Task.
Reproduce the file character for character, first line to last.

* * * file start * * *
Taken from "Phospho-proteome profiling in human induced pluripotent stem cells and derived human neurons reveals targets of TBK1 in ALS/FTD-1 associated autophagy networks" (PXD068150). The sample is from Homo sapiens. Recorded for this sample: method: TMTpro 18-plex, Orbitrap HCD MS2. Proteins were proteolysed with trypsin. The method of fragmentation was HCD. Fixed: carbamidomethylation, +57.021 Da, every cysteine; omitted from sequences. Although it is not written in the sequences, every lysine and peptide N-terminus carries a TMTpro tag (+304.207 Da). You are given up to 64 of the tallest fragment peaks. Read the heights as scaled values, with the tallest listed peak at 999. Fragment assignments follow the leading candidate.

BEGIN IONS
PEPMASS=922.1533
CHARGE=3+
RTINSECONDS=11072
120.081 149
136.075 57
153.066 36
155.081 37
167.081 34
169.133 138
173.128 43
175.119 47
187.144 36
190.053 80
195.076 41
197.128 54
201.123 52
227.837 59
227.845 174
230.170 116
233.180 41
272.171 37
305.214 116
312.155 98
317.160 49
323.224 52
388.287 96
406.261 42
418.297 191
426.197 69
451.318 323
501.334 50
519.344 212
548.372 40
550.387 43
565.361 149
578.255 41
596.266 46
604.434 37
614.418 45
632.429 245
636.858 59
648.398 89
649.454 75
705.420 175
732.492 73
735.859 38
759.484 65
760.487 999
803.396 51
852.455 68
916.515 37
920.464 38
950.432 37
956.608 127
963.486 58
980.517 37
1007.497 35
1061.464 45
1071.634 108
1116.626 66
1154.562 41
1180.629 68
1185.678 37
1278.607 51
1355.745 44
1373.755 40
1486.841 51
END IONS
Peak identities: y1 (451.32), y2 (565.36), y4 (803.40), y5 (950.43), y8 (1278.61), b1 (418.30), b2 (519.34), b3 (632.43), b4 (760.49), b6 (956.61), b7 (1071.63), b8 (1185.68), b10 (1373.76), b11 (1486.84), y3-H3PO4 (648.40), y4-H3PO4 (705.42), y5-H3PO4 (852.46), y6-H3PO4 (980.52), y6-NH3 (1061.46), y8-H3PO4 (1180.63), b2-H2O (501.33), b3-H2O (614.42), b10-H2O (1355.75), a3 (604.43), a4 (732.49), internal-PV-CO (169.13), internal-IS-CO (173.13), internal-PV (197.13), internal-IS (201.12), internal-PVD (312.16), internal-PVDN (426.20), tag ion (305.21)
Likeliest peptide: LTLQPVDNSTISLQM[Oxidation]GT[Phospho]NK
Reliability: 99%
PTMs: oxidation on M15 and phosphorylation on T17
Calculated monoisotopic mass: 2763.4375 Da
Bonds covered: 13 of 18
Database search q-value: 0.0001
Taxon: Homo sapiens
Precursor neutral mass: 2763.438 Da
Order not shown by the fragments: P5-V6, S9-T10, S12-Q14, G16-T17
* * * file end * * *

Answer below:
Taken from "Phospho-proteome profiling in human induced pluripotent stem cells and derived human neurons reveals targets of TBK1 in ALS/FTD-1 associated autophagy networks" (PXD068150). The sample is from Homo sapiens. Recorded for this sample: method: TMTpro 18-plex, Orbitrap HCD MS2. Proteins were proteolysed with trypsin. The method of fragmentation was HCD. Fixed: carbamidomethylation, +57.021 Da, every cysteine; omitted from sequences. Although it is not written in the sequences, every lysine and peptide N-terminus carries a TMTpro tag (+304.207 Da). You are given up to 64 of the tallest fragment peaks. Read the heights as scaled values, with the tallest listed peak at 999. Fragment assignments follow the leading candidate.

BEGIN IONS
PEPMASS=922.1533
CHARGE=3+
RTINSECONDS=11072
120.081 149
136.075 57
153.066 36
155.081 37
167.081 34
169.133 138
173.128 43
175.119 47
187.144 36
190.053 80
195.076 41
197.128 54
201.123 52
227.837 59
227.845 174
230.170 116
233.180 41
272.171 37
305.214 116
312.155 98
317.160 49
323.224 52
388.287 96
406.261 42
418.297 191
426.197 69
451.318 323
501.334 50
519.344 212
548.372 40
550.387 43
565.361 149
578.255 41
596.266 46
604.434 37
614.418 45
632.429 245
636.858 59
648.398 89
649.454 75
705.420 175
732.492 73
735.859 38
759.484 65
760.487 999
803.396 51
852.455 68
916.515 37
920.464 38
950.432 37
956.608 127
963.486 58
980.517 37
1007.497 35
1061.464 45
1071.634 108
1116.626 66
1154.562 41
1180.629 68
1185.678 37
1278.607 51
1355.745 44
1373.755 40
1486.841 51
END IONS
Peak identities: y1 (451.32), y2 (565.36), y4 (803.40), y5 (950.43), y8 (1278.61), b1 (418.30), b2 (519.34), b3 (632.43), b4 (760.49), b6 (956.61), b7 (1071.63), b8 (1185.68), b10 (1373.76), b11 (1486.84), y3-H3PO4 (648.40), y4-H3PO4 (705.42), y5-H3PO4 (852.46), y6-H3PO4 (980.52), y6-NH3 (1061.46), y8-H3PO4 (1180.63), b2-H2O (501.33), b3-H2O (614.42), b10-H2O (1355.75), a3 (604.43), a4 (732.49), internal-PV-CO (169.13), internal-IS-CO (173.13), internal-PV (197.13), internal-IS (201.12), internal-PVD (312.16), internal-PVDN (426.20), tag ion (305.21)
Likeliest peptide: LTLQPVDNSTISLQM[Oxidation]GT[Phospho]NK
Reliability: 99%
PTMs: oxidation on M15 and phosphorylation on T17
Calculated monoisotopic mass: 2763.4375 Da
Bonds covered: 13 of 18
Database search q-value: 0.0001
Taxon: Homo sapiens
Precursor neutral mass: 2763.438 Da
Order not shown by the fragments: P5-V6, S9-T10, S12-Q14, G16-T17